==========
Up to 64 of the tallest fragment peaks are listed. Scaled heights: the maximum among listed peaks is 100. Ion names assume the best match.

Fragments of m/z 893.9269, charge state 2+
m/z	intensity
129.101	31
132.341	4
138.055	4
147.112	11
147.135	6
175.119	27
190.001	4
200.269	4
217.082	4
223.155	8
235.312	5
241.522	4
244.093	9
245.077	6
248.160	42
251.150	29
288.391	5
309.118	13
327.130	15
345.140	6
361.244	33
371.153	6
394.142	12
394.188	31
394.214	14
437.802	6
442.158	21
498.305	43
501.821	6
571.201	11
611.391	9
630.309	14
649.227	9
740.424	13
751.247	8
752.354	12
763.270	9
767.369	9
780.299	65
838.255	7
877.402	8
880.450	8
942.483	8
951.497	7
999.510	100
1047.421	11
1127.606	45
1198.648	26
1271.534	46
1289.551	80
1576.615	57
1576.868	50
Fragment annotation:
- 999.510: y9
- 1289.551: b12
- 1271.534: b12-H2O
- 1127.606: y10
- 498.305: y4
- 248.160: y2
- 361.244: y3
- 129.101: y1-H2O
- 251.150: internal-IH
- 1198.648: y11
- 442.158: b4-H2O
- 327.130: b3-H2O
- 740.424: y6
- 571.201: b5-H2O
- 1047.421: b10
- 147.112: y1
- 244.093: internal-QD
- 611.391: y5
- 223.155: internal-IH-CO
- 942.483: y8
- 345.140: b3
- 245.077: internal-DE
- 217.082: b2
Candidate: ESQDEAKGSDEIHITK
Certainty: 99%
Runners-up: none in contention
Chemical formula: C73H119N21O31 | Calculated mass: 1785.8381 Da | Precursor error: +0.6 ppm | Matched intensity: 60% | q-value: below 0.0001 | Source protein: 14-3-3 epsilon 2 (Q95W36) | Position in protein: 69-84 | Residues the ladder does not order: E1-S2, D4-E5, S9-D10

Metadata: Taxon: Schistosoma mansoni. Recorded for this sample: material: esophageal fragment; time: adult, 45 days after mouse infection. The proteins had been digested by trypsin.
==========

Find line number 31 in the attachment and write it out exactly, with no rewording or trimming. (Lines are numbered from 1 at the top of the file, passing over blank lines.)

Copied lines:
498.305	43